We ve got the beat
Download
1 / 25

We’ve got the beat! - PowerPoint PPT Presentation


  • 148 Views
  • Uploaded on

We’ve got the beat!. Rhythm in poetry in general and in the works of Will Shakespeare in particular. Rhythm in poetry? . Some poetry has a very specific rhythm called “ METER .” This rhythm is achieved through the use of s tressed and unstressed syllables. Syll -a-WHAT-able?.

loader
I am the owner, or an agent authorized to act on behalf of the owner, of the copyrighted work described.
capcha
Download Presentation

PowerPoint Slideshow about ' We’ve got the beat!' - sadie


An Image/Link below is provided (as is) to download presentation

Download Policy: Content on the Website is provided to you AS IS for your information and personal use and may not be sold / licensed / shared on other websites without getting consent from its author.While downloading, if for some reason you are not able to download a presentation, the publisher may have deleted the file from their server.


- - - - - - - - - - - - - - - - - - - - - - - - - - E N D - - - - - - - - - - - - - - - - - - - - - - - - - -
Presentation Transcript
We ve got the beat

We’ve got the beat!

Rhythm in poetry in general

and in the works of

Will Shakespeare

in particular.


Rhythm in poetry

Rhythm in poetry?

Some poetry has a very specific rhythm

called “METER.”

This rhythm is achieved through the use of

stressed and unstressed syllables.


Syll a what able

Syll-a-WHAT-able?

Syllables are the building blocks of words.

You say all of the letters in one syllable together.

When you move your mouth to say another group of letters, you are moving to the next syllable.

SYL – LA - BLE


I m stressed

“I’m STRESSED!”

You say all of the letters in the word “stressed” together in one syllable:

STRESST.


I m stressed1

“I’m STRESSED!”

Now say those two words aloud:

Chances are,

you said the word “stressed” louder and with greater emphasis than the word “I’m.”

That makes “stressed” a stressed syllable!


Word hopscotch

Word Hopscotch

…Think of stressed and unstressed words as the boxes on a hopscotch board.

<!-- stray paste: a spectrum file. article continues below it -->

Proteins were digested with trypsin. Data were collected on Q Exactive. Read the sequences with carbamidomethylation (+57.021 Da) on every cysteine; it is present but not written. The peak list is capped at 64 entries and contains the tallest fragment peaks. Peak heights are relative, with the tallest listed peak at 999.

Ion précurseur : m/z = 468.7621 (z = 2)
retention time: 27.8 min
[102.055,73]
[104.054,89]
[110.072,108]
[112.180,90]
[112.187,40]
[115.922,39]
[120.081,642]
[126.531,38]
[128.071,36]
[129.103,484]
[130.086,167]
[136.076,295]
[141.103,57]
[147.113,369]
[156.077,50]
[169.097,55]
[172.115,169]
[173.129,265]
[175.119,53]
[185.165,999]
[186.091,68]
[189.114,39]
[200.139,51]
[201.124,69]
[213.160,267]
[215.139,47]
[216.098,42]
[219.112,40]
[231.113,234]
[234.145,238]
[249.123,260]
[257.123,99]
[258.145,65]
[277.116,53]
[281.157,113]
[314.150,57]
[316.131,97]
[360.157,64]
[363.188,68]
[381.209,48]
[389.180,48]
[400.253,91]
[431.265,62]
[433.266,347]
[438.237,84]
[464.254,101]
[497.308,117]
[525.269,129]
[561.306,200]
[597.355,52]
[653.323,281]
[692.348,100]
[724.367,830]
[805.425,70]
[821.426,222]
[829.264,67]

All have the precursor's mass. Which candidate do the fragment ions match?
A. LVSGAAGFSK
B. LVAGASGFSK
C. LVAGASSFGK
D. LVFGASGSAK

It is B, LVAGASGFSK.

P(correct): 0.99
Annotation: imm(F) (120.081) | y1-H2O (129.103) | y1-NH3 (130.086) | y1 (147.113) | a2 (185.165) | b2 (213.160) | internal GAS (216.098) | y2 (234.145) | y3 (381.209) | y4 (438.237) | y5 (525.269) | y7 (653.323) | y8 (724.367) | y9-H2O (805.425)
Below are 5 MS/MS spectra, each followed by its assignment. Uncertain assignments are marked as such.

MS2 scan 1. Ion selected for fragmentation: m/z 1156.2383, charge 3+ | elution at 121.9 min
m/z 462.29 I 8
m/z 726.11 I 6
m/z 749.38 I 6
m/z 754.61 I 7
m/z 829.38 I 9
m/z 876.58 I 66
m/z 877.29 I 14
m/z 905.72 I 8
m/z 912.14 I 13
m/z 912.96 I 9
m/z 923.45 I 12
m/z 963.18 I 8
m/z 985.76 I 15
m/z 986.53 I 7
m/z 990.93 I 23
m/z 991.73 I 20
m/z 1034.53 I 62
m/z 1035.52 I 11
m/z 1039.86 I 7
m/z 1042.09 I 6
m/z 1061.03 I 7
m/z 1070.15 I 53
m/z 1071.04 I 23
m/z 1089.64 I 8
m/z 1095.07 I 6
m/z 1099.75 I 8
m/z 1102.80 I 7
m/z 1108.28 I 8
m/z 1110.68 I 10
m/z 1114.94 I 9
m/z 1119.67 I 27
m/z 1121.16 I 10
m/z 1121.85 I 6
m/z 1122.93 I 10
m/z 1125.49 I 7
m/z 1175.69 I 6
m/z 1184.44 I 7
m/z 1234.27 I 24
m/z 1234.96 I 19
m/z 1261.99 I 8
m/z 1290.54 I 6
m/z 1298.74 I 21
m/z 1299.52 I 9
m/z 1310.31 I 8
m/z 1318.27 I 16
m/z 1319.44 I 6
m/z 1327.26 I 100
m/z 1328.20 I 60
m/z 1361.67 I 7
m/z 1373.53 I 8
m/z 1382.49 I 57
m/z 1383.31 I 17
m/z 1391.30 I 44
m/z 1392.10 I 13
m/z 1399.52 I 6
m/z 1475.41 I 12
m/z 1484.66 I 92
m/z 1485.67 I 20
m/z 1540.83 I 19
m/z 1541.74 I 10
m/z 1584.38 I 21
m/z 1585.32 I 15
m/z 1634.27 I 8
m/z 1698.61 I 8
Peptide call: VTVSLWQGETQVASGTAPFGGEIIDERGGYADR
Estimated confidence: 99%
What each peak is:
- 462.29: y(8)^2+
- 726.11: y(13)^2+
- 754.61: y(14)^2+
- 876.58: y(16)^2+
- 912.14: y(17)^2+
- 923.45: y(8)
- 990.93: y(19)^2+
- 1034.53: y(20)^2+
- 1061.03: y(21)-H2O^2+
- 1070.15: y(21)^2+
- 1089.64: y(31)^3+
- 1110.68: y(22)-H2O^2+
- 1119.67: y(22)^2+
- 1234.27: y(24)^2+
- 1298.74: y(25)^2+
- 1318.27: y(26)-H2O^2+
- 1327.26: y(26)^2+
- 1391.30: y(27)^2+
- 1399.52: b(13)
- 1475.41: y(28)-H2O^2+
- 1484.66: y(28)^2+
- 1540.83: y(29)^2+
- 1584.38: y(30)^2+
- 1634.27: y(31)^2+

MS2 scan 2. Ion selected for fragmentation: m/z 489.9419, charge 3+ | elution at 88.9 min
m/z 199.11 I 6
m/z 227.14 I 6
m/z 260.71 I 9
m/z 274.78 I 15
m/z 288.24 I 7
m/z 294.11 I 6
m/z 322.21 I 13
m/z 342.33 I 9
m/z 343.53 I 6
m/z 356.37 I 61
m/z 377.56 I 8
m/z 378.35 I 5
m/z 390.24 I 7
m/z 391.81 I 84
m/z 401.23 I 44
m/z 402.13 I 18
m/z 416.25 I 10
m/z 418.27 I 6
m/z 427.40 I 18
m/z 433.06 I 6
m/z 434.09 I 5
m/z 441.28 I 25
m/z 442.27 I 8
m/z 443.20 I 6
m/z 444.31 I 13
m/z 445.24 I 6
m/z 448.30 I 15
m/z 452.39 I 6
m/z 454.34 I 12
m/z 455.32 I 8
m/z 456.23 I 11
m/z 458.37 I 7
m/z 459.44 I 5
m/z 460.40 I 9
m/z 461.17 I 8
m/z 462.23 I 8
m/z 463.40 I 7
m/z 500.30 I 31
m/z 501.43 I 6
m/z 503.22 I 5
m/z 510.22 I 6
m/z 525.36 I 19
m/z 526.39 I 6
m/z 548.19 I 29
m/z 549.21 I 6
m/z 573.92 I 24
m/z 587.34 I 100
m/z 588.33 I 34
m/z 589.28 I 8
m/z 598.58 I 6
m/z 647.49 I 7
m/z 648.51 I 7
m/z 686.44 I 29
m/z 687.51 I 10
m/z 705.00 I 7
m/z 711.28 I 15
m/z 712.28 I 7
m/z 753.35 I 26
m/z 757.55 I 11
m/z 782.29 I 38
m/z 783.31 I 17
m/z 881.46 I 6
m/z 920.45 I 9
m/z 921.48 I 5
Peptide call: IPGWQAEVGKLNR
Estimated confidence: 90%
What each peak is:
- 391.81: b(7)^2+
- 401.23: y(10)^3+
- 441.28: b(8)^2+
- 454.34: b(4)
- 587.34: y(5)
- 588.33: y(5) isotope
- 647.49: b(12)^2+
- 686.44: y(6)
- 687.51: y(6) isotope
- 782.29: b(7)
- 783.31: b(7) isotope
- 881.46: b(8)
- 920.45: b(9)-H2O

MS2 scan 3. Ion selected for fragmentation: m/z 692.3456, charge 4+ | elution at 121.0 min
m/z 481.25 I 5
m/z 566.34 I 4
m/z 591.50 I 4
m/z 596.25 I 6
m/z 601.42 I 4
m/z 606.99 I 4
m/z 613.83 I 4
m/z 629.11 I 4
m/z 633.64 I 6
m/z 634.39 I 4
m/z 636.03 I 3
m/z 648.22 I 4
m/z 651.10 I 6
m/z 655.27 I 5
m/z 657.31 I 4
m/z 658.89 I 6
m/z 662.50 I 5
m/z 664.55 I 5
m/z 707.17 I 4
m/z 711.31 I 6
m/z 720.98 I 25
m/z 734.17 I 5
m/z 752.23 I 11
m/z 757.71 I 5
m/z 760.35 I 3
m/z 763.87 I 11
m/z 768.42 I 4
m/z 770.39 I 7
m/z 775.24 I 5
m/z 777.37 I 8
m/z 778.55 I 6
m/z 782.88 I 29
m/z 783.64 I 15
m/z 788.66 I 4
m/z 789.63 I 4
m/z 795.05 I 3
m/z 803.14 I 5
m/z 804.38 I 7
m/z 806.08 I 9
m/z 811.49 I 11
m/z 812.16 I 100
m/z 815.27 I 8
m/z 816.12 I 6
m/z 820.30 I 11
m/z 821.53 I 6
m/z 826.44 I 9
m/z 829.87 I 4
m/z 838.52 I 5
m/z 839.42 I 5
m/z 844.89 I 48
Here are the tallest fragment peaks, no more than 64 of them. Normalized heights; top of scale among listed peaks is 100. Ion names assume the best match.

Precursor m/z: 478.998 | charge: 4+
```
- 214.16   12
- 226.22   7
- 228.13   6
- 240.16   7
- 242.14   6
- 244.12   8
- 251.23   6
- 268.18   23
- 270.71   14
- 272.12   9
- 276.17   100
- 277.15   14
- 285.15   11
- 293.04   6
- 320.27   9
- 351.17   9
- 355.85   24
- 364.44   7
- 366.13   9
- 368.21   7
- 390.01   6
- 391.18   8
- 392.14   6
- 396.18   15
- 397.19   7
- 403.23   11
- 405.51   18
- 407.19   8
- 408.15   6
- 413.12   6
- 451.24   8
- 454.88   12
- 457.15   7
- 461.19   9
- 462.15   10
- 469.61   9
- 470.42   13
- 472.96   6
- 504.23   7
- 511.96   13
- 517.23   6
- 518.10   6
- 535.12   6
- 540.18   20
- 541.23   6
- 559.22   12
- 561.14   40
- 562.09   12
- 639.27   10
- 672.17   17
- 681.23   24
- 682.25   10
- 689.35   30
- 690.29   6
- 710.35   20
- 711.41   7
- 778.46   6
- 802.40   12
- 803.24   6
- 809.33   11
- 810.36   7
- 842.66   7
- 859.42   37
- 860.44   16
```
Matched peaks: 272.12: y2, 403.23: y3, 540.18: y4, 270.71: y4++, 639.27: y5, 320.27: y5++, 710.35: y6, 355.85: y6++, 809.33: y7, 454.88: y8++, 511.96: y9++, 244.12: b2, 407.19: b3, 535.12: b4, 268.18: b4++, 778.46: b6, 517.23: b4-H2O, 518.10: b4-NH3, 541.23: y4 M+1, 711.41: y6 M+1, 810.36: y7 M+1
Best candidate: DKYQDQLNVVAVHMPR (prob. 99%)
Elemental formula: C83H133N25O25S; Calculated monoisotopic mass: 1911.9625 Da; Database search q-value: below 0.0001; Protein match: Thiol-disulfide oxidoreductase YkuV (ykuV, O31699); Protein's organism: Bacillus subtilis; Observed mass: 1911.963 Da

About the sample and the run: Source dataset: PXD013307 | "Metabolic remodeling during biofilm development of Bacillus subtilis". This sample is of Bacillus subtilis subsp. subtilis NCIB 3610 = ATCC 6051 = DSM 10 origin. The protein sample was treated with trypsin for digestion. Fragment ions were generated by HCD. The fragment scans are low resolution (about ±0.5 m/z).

The squares you land on with one foot are unstressed syllables.

The rectangles you land on with both feet are stressed syllables.


Try this

Try this…

Say the word “horizon” out loud.

How many syllables does it have?

Which syllable did you stress the most

when you said it?


H or i zon

hor- I - zon

“Horizon” has three syllables.

The middle syllable is stressed.

The other two syllables are unstressed.


On a hopscotch board horizon would look like this

On a hopscotch board,

“horizon” would look like this:

.

I

hor

zon


H r i z n

hŏr- i - zŏn

This is how you would mark up the meter of word “horizon”.

The unstressed syllables have a above them.

The stressed syllable has a above it.


Marking up meter in this way is called scansion.

The two symbols have names:

= breve (pronounced “breeve”)

= ictus


Now write your name and mark up its scansion

Bar bar a Jen nes

Now, write your name

and mark up its scansion.


Speaking of feet…

Sometimes poets use repeating units of rhythm in their poems.

These units are called “feet”

(a single unit is called a “foot”).


Common poetic feet:

Iamb: (today, because)

Trochee: (happy, lightly, yonder)

Anapest: (understand, interrupt)

Dactyl: (strawberry, obvious)

Spondee: (love song, ding-dong)


I am an iamb:

The iambic foot is one of the most

popular “building blocks” of meter

used in poetry.

It has a driving rhythm:

Da-DUM-da-DUM-da-DUM


Will-i-amb?

Shakespeare used iambic meter

extensively in his plays.

He worked in a form called “blank verse” – unrhymed iambic pentameter.


iambic pentameter

Look at the term above.

If iambic means “using iamb feet”

and meter means “rhythm,”

what’s the “penta” part for?


Pentagon pentagram pentadactyl

penta = five

Pentagon

Pentagram

Pentadactyl


I am a pi rate with a wood en leg

iambic pentameter = having five iamb feet

I am a pi- rate with a wood en leg

1 2 3 4 5


i

P I-

rate

a

WITH

WOOD-

AM

a

en

LEG

i AM a PI- rate WITH a WOOD- en LEG


that

PLEASE

don’t

TAKE

DOG

bid,

is

its

RA-

BONE

that DOG is RA- bid, PLEASE don’t TAKE its BONE


o

LIND

these

TREES

shall

BOOKS

a-

my

BE

ROS-

o, ROS - a - LIND these TREES shall BE my BOOKS


and

IN

his

PARTS

TIME

plays

ONE

MAN-

man

y

and ONE man IN his TIME plays MAN- y PARTS



Q: WHY DO POETS

WRITE POEMS

THAT ADHERE TO STRICT METER PATTERNS?

(like iambic pentameter)


ad